Teatro La Fenice 2023-24 Review: Ariadne auf Naxos

Director Paul Curran & Conductor Markus Stenz Delight in the Pleasures of a Fantastic Cast

By Jennifer Pyron
(Photo: ©Michele Crosera)

Teatro La Fenice was transformed into a palace of playfulness and passion for Strauss’s “Ariadne auf Naxos.” The last time I saw this opera was in 2011 at the Met and in that space, I felt, there was just too much space. Therefore, to experience “Ariadne auf Naxos” in a more intimate space such as La Fenice gave me the opportunity to open up to what Strauss’s musical intentions and Hugo von Hofmannsthal’s libretto really ask for from the cast – a quality of purposeful delight in the music, mythology, and comedy that only this opera within an opera can personify. 

Even if one has never been to an opera, both “Ariadne auf Naxos” and La Fenice support the fundamental nature of crowd-inducing pleasure. From the soft pink chairs, divinely inspired murals, glittering and gilded light fixtures, romantic box seats, and a location that just so happens to be in Venice, Italy, this theater is unlike any other. It is a lover’s paradise!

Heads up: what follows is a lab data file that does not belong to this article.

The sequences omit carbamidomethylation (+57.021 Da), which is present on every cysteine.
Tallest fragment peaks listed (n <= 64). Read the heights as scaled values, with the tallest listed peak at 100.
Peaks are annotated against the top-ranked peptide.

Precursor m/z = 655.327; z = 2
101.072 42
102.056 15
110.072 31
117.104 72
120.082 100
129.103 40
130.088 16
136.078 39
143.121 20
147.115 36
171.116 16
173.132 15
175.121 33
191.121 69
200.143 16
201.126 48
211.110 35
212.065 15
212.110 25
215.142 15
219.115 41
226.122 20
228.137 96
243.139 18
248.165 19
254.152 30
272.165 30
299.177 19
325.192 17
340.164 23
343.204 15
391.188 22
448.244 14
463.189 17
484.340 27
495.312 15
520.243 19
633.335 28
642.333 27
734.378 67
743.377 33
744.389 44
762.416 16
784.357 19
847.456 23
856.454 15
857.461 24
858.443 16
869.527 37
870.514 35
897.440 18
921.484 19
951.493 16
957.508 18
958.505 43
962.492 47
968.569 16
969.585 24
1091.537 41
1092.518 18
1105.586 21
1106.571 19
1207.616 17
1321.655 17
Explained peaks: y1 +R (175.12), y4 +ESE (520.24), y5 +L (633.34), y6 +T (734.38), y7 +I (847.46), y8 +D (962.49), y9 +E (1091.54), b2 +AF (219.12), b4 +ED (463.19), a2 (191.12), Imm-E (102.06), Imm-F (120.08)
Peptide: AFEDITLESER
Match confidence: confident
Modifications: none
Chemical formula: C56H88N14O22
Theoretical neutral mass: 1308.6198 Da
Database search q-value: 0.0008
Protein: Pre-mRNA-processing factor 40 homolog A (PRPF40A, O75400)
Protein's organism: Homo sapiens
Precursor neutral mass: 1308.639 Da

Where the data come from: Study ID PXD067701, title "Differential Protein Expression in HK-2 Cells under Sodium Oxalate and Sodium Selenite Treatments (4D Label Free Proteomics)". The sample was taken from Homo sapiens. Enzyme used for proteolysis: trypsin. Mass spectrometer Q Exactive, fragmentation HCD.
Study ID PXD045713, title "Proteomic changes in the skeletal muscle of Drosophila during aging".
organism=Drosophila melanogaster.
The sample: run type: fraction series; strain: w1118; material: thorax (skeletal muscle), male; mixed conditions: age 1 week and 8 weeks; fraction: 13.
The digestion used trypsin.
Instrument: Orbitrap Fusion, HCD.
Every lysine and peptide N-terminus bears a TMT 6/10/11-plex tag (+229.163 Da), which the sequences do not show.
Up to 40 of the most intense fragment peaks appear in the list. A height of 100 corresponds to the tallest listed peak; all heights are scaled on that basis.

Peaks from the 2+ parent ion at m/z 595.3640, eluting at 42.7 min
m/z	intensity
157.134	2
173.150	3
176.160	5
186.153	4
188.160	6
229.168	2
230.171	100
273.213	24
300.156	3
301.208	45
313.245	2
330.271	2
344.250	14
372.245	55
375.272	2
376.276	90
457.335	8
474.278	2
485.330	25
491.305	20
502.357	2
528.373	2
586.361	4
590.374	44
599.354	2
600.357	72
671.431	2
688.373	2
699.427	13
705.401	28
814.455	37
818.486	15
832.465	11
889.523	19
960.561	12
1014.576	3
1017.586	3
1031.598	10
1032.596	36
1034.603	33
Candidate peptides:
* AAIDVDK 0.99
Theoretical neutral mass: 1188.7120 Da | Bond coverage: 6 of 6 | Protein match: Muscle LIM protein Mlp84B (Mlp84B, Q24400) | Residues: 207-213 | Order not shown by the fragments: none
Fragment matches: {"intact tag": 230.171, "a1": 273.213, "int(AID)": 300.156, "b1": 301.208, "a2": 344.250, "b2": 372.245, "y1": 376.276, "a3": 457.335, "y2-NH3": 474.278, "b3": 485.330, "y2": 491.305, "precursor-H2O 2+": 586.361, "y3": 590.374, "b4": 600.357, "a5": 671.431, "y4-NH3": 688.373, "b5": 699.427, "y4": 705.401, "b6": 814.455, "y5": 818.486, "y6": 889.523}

“Ariadne” definitely deemed desirable the intimate quality of what La Fenice is made for and the idea of cast members staying on stage for most of the opera, creating a collective atmosphere of fun and excitement for both the Prologue and the Opera together stemmed from their ability to do so. La Fenice is this kind of space. As a result, it repeatedly captivated the audience’s attention because of its world-renowned beauty and accessibility. Here is an opera house that caters directly to its audience, giving them exactly what they’re looking for – enlightening and exalting entertainment! 

Performance Highlights

The La Fenice Orchestra displayed Strauss’s intentions for this opera very well and the audience responded accordingly through their engagement with the developing synopsis and characters. Conductor Markus Stenz was visibly having a blast the entire night while joyfully expressing Strauss’s light-hearted and playful music. Also, every time soprano Erin Morley as Zerbinetta was on stage the audience was all eyes and ears for what she had planned to do next.